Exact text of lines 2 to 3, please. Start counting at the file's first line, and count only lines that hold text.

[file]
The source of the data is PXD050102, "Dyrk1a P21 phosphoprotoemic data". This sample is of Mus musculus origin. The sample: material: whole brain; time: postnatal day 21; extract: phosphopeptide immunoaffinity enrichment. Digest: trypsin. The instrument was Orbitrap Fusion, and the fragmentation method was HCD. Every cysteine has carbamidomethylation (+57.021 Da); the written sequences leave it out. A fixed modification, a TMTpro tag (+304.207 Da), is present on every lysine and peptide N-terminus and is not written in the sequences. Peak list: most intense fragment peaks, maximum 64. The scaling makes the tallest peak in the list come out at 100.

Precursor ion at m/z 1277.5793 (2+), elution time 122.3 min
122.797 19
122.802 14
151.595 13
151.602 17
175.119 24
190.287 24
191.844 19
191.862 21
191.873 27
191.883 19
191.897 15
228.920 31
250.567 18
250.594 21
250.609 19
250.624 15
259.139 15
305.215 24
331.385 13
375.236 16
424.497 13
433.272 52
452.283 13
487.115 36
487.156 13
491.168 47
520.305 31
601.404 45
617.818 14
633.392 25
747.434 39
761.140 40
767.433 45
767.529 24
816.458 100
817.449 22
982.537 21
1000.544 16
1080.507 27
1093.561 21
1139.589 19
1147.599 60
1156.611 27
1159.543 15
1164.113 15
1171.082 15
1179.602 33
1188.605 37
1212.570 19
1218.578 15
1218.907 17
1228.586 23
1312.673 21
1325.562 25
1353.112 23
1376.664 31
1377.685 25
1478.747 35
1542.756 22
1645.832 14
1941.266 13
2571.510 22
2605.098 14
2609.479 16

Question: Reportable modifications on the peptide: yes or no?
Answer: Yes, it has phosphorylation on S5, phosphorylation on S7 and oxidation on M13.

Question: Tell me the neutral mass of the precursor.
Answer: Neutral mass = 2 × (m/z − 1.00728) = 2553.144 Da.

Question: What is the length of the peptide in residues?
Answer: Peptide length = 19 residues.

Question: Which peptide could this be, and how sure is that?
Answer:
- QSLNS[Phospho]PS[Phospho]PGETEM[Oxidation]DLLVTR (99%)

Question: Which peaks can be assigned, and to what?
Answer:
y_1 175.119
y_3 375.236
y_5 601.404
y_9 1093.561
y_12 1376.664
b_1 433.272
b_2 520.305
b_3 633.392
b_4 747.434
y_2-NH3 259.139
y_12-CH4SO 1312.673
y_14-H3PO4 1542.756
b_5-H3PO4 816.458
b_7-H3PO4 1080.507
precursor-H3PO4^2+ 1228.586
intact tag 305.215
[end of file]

Precursor ion at m/z 1277.5793 (2+), elution time 122.3 min
122.797 19